Elevators have been a part of our history much longer than many people believe. The earliest example of an elevator that dates to 236 BC, which were nothing more than cabs operated by hemp rope pulled by human hands or animals. Of course, more modern elevators – that do not require manual labour – came after and today we have some of the most efficient elevators in the world here at Axess2 as a result.
However, though we may trust them a little less than their modern counterparts, some historic elevators are still running well past their prime.
To take a ride on one of the world’s oldest (if not the oldest) elevators you must travel to St Catherine’s Monastery in Sinai, Egypt. Built as a form of elaborate fornication during the Byzantium reign of Emperor Justinian, it was constructed alongside an intricate series of walls in 527 AD. It was constructed as a means to save a life; pulling monks over the monasteries walls in times of attack or battle to safety.
Unlike modern elevators, the Sinai monastery elevator works in a very different way. It is pulley operated, allowing the monks to lift those who they wanted to enter the walls up into the monastery. The visitor could then only leave in exactly the same way. Perhaps one of the most elaborate front doors in history!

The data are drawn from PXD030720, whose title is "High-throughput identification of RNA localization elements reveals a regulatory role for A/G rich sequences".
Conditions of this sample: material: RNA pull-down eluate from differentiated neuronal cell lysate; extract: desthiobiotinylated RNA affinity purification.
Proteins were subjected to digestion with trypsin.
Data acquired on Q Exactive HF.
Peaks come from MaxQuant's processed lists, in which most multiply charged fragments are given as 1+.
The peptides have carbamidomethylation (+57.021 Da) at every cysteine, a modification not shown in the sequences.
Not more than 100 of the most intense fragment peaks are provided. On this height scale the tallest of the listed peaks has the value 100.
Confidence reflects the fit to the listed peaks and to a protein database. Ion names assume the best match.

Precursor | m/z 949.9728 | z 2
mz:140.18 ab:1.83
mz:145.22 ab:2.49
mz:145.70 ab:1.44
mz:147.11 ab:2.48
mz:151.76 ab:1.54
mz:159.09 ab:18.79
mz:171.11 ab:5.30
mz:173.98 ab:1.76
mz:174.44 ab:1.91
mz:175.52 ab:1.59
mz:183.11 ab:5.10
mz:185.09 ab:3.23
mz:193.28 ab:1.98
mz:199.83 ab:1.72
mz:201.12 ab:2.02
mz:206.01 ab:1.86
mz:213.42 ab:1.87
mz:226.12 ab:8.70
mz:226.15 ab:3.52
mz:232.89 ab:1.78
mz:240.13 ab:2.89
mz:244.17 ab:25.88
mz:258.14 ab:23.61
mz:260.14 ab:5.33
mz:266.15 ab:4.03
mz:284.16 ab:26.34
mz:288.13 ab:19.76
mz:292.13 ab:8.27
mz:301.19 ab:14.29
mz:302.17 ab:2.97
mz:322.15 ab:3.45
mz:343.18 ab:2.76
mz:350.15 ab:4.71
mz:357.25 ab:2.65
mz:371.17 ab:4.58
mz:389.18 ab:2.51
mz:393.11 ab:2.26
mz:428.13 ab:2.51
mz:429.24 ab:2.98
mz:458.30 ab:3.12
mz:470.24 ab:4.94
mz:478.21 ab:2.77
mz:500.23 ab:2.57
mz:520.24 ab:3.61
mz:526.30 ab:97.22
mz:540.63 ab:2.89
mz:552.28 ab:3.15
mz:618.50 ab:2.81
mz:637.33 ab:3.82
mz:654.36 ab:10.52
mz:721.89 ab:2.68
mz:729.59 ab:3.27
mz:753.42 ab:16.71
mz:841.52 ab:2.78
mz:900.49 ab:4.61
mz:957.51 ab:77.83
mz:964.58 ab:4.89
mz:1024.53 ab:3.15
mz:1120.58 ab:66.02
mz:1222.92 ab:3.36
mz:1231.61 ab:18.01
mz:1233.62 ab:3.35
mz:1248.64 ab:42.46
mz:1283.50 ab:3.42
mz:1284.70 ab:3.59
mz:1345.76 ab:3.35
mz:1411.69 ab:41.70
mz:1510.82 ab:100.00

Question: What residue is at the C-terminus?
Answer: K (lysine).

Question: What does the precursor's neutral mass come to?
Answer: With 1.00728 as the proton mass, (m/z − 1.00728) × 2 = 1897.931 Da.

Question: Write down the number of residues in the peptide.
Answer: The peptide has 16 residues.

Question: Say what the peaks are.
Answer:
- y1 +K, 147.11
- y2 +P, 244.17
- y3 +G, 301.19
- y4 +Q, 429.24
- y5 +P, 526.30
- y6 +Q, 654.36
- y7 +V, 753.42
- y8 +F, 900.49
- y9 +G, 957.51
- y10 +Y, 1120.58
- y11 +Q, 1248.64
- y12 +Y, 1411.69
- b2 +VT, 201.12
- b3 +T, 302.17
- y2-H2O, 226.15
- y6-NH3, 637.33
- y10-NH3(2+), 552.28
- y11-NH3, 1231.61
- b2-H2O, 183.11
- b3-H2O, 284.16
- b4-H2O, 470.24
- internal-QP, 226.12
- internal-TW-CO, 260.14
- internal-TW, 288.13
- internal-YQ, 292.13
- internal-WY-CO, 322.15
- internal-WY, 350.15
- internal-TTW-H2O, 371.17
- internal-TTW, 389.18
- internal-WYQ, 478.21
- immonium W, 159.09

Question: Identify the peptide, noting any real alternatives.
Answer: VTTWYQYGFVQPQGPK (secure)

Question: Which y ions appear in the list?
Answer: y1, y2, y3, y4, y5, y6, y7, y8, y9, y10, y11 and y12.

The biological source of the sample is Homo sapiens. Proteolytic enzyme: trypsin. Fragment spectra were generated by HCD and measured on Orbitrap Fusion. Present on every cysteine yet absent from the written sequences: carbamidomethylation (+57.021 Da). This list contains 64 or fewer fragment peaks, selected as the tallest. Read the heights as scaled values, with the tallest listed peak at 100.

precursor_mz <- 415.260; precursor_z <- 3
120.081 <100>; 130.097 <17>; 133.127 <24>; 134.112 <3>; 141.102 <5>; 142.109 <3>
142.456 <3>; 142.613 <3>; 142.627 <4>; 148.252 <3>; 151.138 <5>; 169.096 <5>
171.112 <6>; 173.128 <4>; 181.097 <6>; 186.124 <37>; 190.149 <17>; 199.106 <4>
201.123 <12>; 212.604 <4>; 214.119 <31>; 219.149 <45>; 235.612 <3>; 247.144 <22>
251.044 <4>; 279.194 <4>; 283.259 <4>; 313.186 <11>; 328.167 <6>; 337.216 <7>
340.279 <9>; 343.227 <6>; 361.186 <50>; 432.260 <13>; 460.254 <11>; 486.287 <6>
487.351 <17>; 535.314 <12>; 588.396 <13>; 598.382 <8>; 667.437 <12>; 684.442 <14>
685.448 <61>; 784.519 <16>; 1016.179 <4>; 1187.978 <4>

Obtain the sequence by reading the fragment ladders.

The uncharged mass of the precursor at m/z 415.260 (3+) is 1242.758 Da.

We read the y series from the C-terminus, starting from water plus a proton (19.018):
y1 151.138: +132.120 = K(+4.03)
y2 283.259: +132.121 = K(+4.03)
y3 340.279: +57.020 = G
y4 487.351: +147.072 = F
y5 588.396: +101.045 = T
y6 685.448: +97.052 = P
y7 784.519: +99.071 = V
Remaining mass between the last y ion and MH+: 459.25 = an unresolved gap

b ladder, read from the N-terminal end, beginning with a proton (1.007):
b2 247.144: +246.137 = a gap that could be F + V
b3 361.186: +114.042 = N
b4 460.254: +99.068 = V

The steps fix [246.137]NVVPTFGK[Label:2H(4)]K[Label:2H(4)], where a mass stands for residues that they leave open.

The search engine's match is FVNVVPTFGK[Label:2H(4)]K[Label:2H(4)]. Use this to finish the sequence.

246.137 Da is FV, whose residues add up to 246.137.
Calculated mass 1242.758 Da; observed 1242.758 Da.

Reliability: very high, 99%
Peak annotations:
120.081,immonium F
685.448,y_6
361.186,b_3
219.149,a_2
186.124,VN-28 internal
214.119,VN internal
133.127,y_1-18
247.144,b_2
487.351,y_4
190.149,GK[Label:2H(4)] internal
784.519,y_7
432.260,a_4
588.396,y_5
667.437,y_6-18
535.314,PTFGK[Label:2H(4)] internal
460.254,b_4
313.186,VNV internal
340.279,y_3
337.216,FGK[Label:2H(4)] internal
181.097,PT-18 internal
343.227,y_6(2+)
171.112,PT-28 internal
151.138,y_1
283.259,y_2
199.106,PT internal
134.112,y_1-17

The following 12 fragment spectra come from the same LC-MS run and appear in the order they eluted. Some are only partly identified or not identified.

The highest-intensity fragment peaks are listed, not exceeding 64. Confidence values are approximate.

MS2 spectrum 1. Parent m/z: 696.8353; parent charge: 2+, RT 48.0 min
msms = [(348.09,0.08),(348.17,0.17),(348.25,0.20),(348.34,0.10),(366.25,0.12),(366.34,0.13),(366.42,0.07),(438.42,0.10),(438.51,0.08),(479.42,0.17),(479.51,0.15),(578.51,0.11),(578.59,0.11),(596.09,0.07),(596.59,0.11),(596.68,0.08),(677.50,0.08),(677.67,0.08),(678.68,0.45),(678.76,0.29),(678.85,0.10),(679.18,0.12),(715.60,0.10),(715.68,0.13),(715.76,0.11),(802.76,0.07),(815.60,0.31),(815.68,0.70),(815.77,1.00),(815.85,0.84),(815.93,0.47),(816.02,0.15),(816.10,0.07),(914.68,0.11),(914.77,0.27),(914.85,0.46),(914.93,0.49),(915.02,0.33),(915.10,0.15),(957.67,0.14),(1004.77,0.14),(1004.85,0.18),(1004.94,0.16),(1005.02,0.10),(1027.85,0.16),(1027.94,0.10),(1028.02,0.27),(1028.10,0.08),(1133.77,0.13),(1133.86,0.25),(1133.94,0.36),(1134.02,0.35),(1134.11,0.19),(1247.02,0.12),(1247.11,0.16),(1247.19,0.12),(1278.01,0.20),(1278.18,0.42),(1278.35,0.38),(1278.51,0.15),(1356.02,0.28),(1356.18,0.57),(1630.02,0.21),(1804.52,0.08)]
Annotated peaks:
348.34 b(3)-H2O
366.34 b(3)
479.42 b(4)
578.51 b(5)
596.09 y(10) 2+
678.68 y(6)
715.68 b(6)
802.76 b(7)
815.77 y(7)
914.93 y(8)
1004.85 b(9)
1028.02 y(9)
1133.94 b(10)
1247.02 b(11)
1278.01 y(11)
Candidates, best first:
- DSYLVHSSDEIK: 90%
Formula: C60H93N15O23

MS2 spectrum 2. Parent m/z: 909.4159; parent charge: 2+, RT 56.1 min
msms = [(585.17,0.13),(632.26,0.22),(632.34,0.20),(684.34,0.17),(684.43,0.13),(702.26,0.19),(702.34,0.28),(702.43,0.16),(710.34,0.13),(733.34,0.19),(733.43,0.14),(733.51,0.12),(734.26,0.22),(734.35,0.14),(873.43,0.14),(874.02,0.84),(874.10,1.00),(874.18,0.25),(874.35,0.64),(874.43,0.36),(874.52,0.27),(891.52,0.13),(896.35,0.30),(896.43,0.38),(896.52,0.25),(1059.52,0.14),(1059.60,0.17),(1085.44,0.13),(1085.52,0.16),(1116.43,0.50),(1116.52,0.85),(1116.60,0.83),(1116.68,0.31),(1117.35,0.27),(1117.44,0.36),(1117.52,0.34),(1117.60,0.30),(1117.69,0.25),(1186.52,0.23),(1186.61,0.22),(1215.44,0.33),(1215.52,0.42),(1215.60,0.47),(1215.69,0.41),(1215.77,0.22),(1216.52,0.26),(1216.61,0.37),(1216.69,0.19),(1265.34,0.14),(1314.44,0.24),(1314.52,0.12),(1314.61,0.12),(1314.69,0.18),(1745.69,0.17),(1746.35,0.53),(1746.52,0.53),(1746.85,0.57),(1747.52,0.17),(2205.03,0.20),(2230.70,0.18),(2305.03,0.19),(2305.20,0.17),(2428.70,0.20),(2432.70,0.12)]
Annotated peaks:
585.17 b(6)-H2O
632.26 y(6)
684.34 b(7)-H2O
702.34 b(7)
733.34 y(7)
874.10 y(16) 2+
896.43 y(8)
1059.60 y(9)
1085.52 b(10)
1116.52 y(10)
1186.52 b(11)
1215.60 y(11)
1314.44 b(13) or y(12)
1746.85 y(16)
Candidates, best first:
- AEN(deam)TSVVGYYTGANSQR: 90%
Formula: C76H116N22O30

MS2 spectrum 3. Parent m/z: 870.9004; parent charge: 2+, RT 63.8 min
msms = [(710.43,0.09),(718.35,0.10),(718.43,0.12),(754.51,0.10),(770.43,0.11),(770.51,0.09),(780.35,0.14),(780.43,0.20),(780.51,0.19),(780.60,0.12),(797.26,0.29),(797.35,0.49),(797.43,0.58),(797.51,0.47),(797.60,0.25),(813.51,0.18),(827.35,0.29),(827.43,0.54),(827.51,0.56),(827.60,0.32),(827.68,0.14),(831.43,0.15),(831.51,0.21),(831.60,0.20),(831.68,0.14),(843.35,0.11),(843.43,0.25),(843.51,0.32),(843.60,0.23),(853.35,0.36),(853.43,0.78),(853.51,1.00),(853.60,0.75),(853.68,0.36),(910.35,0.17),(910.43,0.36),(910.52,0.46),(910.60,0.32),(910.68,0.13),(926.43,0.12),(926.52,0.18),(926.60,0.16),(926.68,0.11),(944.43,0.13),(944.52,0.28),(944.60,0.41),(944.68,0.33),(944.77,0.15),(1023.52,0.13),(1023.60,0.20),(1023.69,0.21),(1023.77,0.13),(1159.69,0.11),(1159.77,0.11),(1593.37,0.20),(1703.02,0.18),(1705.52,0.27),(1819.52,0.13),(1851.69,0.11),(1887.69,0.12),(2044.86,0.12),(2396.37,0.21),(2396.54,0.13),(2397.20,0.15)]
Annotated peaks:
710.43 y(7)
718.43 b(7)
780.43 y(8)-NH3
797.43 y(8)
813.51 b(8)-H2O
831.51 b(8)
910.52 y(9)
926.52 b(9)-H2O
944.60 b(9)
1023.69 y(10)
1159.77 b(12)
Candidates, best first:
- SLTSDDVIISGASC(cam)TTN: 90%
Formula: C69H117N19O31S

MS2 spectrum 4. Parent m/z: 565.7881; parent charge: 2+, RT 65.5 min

Today, there have been additional entrances made for the monastery. No doubt as a result of the lack of battles. However, this lift still exists at the side of the monastery and is still operational – though we are sure the pulleys and cab have seen many iterations over the centuries.
A more modern example of an elevator that is still functional despite being older than any human alive today is the Otis elevator. Located in the Potbelly Sandwich Shop in Washington, D.C. this is a lift that seems very unassuming upon first glance. Open cage and beautiful, this elevator was installed in 1853 and thus pre-dates the American Civil War by almost a decade.
It predates the increase in sales of the Otis elevator, which skyrocketed in 1854 as result of the New York World Exposition and their display there. Examples of Otis elevators can be found in many places across the world, including the Empire State Building and the Eiffel Tower.
As such, as a piece of significant historical interest, it has earned National Historic status and so cannot be removed by whoever buys the property. It is likely this will remain a functioning testament to elevator ingenuity for many years to come, and long may it remain so!
We understand the importance of the innovation of the past for a more advanced future, as it is from the past we learn and gain inspiration, so contact us today to learn more about our high-quality lifts!